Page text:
Paterno Family To Sue NCAA To Reverse Sandusky Sanctions
The family of late football coach Joe Paterno says it will file a lawsuit Thursday in Pennsylvania seeking the reversal of NCAA sanctions against Penn State that resulted from the Jerry Sandusky child sex abuse scandal.
Calling the sanctions "unlawful," the Paterno family and their fellow plaintiffs, who include several current and former university employees and former football players, said the incident "is further proof that the NCAA has lost all sense of its mission." Those comments were in a statement issued ahead of the suit being filed.
The university says it isn't part of the lawsuit, which targets the NCAA and its president, Mark Emmert, and Edward Ray, who was the chairman of the executive committee when the sweeping penalties were handed down.
"The University is not a party to any lawsuit against the NCAA that may be filed by the Paterno family," the school said in a statement. "Penn State remains committed to full compliance with the Consent Decree and the Athletics Integrity Agreement."
The consent decree, a descriptor that may strike some as an oxymoron, is the term for the binding agreement between the NCAA and Penn State to abide by the stiff sanctions the organization imposed on the university last July.
Those penalties included a four-year ban on bowl games, a cut in athletics scholarships, a $60 million fine and the voiding of all football victories from 1998 to 2011. It also includes a monitoring and probation period.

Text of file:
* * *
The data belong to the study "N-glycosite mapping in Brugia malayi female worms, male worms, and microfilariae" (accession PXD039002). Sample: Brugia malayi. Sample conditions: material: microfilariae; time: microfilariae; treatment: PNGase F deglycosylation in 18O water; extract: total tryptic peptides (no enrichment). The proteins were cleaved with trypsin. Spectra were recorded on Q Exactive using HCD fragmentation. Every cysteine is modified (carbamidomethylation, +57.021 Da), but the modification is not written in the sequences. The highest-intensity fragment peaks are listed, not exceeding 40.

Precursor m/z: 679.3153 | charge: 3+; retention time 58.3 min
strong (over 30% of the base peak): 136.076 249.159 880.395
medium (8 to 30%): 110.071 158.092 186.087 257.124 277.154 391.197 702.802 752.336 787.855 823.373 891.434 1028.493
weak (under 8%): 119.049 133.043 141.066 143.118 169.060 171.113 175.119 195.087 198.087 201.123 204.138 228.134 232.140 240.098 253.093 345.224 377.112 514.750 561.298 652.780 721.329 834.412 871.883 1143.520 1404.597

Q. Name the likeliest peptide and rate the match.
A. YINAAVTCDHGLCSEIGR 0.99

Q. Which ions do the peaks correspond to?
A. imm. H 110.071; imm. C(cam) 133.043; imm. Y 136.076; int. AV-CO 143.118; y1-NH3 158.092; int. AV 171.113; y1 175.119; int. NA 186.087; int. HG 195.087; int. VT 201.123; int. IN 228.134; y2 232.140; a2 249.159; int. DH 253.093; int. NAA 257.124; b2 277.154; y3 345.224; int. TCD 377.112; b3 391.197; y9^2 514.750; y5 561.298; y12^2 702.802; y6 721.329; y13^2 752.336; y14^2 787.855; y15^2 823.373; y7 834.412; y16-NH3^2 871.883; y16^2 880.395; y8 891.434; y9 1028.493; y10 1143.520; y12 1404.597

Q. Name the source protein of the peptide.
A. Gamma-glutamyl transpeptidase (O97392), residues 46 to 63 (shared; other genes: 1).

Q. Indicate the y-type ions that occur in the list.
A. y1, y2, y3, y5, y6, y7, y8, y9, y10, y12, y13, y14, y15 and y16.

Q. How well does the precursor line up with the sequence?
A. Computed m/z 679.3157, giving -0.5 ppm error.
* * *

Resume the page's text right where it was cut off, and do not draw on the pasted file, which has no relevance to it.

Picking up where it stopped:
The Paterno family's lawsuit seeks to have the consent decree deemed null and void, and to draw punitive damages and compensation from the NCAA. The estate says it "will donate the net proceeds of any monetary recovery from this lawsuit to charity."
The suit's expected filing comes one day after the estate's lead attorney, Wick Sollers, appeared on the NBC Sports Network's Costas Tonight, where he laid out the family's views in talking with host Bob Costas, along with former Pennsylvania Gov. Dick Thornburgh and Paterno family spokesman Dan McGinn.
"It was, the suit will argue, the first time that the NCAA has handed down penalties under its 'loss of institutional control' language even though there were no underlying violations of NCAA rules at Penn State," reports Penn Live's Charles Thompson, who wrote up an overview of the TV segment and the case.
In the past, Penn State has said it accepted the sanctions in order to avoid the complete dismantling of the university's football program. The NCAA's case for the sanctions was laid out in a report on the scandal prepared by former FBI Director Louis Freeh.
"The one thing everyone should agree on is that the Sandusky scandal deserves a thorough, fair and careful review," Sollers said in the family's statement. He later added, "The NCAA's actions sought to limit the knowledge of the case and trample the rights of the individuals and institutions that were unfairly and inaccurately blamed by the Freeh report."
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